JBoss Seam 3.1.0.Beta3 Released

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I'm very pleased to announce the release of Seam 3.1.0.Beta3. Let's get all the links out of the way first before we get into the details of the release:

Download Seam 3.1.0.Beta3 bundled distribution

Reference Documentation

API Documentation

Report issues

Maven users - please update your seam-bom version:


What's changed?


The biggest changes we have made are around the Solder module. Since this library is so integral to CDI extension development we've decided to make it a top level project at JBoss. Besides a package name change though (from org.jboss.seam.solder to just org.jboss.solder), this change doesn't affect how Solder will be used within Seam -it will still be distributed as part of the Seam project and continue to be a responsibility of the Seam team.

We also reviewed our existing modules and decided that the Seam Catch, Config and Servlet modules were integral to nearly all application development and so have merged their features with the Solder module. This move is a win-win for everyone, because it means that you the developer have a few less dependencies to worry about (just add Solder to your project and you get all these additional features for free), and it's also good for Seam development team because we have 3 less modules that we need to maintain infrastructure for.

IMPORTANT! Please remember to remove the Seam Catch, Seam Config and Seam Servlet modules from your project before upgrading to 3.1.0.Beta3.


The logging API has also undergone some substantial improvements, thanks to Ken Finnigan. Since it is part of the Solder module you will need to update your imports if you want to use typesafe logging in your application. To use it in your own project, simply import the Logger class:

import org.jboss.solder.logging.Logger;

Then inject the logger into your bean:

@Inject Logger log;

It's as easy as that!

Combined jars

One of the things we delivered in the Seam 3.0 release was combined jars - jar library files that bundled both the API and implementation jars of a module into a single jar file. We've come to realise that while the API/implementation split was a good idea, the combined/shaded jars were causing problems for some people. We've since removed the combined jars from all of the modules, and now simply provide separate API and implementation jars. To maintain backwards compatibility, we've renamed the implementation jars to correspond with the previous naming of the combined jars. A little confused about this? Let's look at an example to make it clearer; in the 3.0 release we provided the following jar files for Seam Persistence:

  • seam-persistence-api.jar
  • seam-persistence-impl.jar
  • seam-persistence.jar

The first two jars listed here contained the interfaces and classes for the API and implementation for the Seam Persistence module. The third jar is simply a repackaging of the first two jars - seam-persistence.jar just contains everything that's packaged in seam-persistence-api.jar and seam-persistence-impl.jar. This was done for convenience, so that you would only need to add a single dependency for your project if you wanted to use Seam Persistence - here's what it would look like in your Maven pom.xml:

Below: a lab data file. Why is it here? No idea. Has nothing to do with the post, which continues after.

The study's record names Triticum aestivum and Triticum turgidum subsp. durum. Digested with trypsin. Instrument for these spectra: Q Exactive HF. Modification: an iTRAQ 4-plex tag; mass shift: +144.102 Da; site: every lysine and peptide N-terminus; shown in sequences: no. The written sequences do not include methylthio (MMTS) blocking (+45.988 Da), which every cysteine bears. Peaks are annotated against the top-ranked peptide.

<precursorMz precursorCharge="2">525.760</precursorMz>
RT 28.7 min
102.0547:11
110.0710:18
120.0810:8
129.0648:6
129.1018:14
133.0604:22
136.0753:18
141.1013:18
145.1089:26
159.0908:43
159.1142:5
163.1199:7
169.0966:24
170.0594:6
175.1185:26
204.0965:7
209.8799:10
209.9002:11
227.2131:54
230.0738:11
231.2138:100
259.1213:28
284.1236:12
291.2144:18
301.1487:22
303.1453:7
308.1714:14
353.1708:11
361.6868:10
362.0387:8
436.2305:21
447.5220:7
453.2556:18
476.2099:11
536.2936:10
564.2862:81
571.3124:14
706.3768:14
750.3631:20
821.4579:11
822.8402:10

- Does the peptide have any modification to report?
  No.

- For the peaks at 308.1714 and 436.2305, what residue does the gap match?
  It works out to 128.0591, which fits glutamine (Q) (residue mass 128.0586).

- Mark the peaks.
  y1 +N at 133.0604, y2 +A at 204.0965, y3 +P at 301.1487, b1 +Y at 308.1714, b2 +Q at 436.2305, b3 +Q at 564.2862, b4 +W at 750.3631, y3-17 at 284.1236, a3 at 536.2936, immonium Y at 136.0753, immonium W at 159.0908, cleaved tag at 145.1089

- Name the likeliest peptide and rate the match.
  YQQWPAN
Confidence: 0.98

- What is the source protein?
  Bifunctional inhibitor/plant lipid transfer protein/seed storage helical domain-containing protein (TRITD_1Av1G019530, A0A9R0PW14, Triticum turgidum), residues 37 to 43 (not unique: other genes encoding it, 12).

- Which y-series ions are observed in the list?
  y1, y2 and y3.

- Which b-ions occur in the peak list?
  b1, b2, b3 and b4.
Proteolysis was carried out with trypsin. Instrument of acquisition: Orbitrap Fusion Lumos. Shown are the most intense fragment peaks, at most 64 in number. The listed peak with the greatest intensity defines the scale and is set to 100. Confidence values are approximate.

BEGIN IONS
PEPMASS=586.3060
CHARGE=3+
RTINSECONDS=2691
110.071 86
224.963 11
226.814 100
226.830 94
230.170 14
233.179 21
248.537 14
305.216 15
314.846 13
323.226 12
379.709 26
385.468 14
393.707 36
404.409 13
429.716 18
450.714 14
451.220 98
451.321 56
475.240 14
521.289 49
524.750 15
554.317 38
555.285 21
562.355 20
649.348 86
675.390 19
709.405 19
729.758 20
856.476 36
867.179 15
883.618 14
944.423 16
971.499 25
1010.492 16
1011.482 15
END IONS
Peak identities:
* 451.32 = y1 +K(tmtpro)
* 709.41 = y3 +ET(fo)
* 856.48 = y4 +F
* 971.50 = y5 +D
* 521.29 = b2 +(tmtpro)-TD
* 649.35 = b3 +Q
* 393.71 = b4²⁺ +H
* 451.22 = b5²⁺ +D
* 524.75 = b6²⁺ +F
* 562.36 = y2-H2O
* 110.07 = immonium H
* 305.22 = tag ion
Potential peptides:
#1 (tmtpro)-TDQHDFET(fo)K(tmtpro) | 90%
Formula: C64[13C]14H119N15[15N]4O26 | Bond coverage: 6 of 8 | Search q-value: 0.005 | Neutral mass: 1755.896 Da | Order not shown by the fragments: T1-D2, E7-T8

Contrast that to what we have in the latest release:

  • seam-persistence-api.jar
  • seam-persistence.jar

The first jar file, seam-persistence-api.jar remains unchanged. The second jar file, seam-persistence.jar is actually now the implementation (which was previously called seam-persistence-impl), and the third jar file (which was called seam-persistence.jar) has now gone away. This means that if you have an existing dependency on seam-persistence, it will now be a dependency on the implementation itself, not on the (previously) combined jar. Since the implementation has a transitive dependency on the API, it gets pulled in automatically. I hope that makes sense, if you're still confused please let us know in the comments!

What's new?

I'm very excited to announce the addition of a number of new modules for this release.

Seam JCR

Seam JCR is a portable extension for CDI that allows you to work more easily with JCR (Java Content Repository) repositories. It currently supports Modeshape and Apache Jackrabbit.

Seam JMS

Seam JMS makes JMS (Java Messaging Service) much easier to use in a CDI environment, and allows bridging between JMS endpoints (such as topics and queues) and the CDI event bus.

Seam Social

Social networking comes to Seam! Seam Social provides a number of integrations with Facebook, Twitter and LinkedIn to allow you to easily interact with these services directly from your CDI-based application.

Seam Mail

The long awaited Seam Mail module is making a comeback from Seam 2. This module allows you to generate and send e-mail from your CDI application, and unlike in Seam 2 the mail templating is no longer based on JSF but on Freemarker or Velocity instead, meaning you can use it in your non-JSF application. We're still working on the docs for this module, so we ask that you're patient while we get them ready in time for the CR1 release.

What's next?

We're going to have a relatively short cycle between Beta3 and the CR1 release, with a release date of 18 October as the target for CR1. We welcome any feedback from our users and we encourage you to try out Beta3 and let us know of any issues you find.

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